Six predictions for the future of work


From extended reality to disposable desk covers, we predict the future of work.

As startups continue to adapt to the coronavirus pandemic, several new work trends are beginning to emerge. Here we look at developments from around the globe and highlight how some startups are helping shape new ways of working and what you can learn from them.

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The 6 Feet Office

Now that businesses around the world are returning to the office, attention has shifted to ensuring a safe environment for employees. Preventing airborne infection and surface contamination is particularly key, as is allaying any fears workers may have. Global real estate business Cushman & Wakefield has come up with a vision for our office spaces to help do just that.

The 6 Feet Office is a concept designed to help businesses manage space and people flow in a safe and cost-effective manner. It consists of six core elements, from workstation management to safety certification. Features include dispensers to provide hand gel on arrival, lifts demarcated to keep people apart and directional floor arrows to prevent people crossing paths. Plus, everyone picks up a disposable desk cover as the enter the office each day. Take a video tour of the 6 Feet Office to see the theory in practice.

Wearables will help keep us safe

Socially distancing is vital to minimise infection rates and new ways of working may well include wearable devices to help keep us safe. UK-based robotics startup Tharsus, whose customers include Rolls-Royce and Ocado, is developing a technology that alerts employees when they are getting too close.

The Bump is a small pendant worn on a lanyard that alerts wearers via light or sound warning if they go within a set distance of another wearer. Tharsus plans to produce 2,500 devices in May, with commercial use from June 2020. Ford is experimenting with a similar device to help reopen idle manufacturing plants.

Elsewhere, researchers at Northwestern University have produced a wearable device the size of a postage stamp that is stuck like a plaster on the neck. The device monitors a range of data including breathing rates to help detect signs of infection.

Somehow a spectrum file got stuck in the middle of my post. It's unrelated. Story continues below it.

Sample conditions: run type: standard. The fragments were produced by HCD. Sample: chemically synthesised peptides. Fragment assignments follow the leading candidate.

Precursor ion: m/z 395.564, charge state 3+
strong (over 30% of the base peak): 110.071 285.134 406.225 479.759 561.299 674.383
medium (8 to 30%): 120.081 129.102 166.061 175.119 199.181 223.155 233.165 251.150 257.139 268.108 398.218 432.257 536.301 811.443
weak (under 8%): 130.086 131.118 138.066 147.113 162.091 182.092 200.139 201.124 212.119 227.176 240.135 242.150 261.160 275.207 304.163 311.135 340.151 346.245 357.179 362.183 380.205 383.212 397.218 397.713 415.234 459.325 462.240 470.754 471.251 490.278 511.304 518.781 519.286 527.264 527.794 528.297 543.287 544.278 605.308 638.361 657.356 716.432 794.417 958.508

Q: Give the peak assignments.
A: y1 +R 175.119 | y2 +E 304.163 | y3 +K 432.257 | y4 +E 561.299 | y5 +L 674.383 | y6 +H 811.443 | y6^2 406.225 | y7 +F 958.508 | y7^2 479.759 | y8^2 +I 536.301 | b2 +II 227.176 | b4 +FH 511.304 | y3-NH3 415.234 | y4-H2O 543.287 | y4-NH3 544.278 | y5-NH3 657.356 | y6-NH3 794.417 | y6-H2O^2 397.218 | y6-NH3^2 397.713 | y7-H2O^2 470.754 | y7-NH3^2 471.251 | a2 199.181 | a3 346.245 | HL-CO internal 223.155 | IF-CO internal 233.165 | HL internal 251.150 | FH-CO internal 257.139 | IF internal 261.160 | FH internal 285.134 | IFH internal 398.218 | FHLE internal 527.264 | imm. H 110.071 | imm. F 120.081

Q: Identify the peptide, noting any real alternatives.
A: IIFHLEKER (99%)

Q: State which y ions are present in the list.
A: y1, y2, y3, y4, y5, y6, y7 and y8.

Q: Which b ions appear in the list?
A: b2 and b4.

Security will be an ongoing challenge

With a surge in work-from-home activity, startups will need to rethink their longer-term security practices. Cybercrime has risen during the outbreak of Covid-19, as criminals seek to exploit the disruption and fear.

New language has evolved to describe various malevolent and mischievous activities, such as unwanted intrusion into Zoom video conferences designed to disrupt meetings. This cropped up overnight and became such an issue that some organisations banned use of the platform, giving competitors a chance to catch up and regain market share, illustrating how security breaches can hit the bottom line.

Remote working is here to stay and startups will need to ensure that they, and their precious intellectual property, are protected.

Employee monitoring may become a contentious issue

Around 16% of US organisations currently passively track employees via methods like virtual clocking in and out, tracking work computer usage and monitoring employee emails and chat, according to a new study from Gartner. This trend may be set to rise as employers seek to monitor and manage remote workforces.

However, it could become a contentious issue for business of all sizes. For example, Zoom came under fire for its new ‘attendee attention’ tracker feature, which identifies whether participants have clicked away from an active Zoom window. It has since been removed but drew attention to the issue of worker attention, productivity, privacy and wellbeing.

Startups will need to tread carefully and explain to employees if and how they are monitored and why it is beneficial.

Extended Reality will be fast tracked

Extended reality (XR) refers to the mixing of real and virtual worlds via technology, particularly through wearable headsets. For example, a team member might don a XR headset for a meeting and the avatar of the person calling will be displayed as a 3D image within the room. With face-to-face meetings essential even in our pandemic world, it will likely increase in use.

New York and San Francisco-based startup Spatial is already well ahead of the curve with its technology, allowing colleagues to sit in a virtual room and post virtual sticky notes on the wall, before raising virtual glasses to celebrate their success.

AI will handle even more customer interaction

New ways of working are set to massively accelerate the shift to technology-driven customer care. While some call centres have managed to operate with remote workforces, other businesses moved chatbots to the fore.

BM saw a 40% increase in traffic to Watson Assistant from February to April and Google launched a new Virtual Agent solution to meet booming demand.

AI has also been used to help alleviate some of the pressure on medical and insurance services, triaging the huge volume of enquiries prompted by Covid-19.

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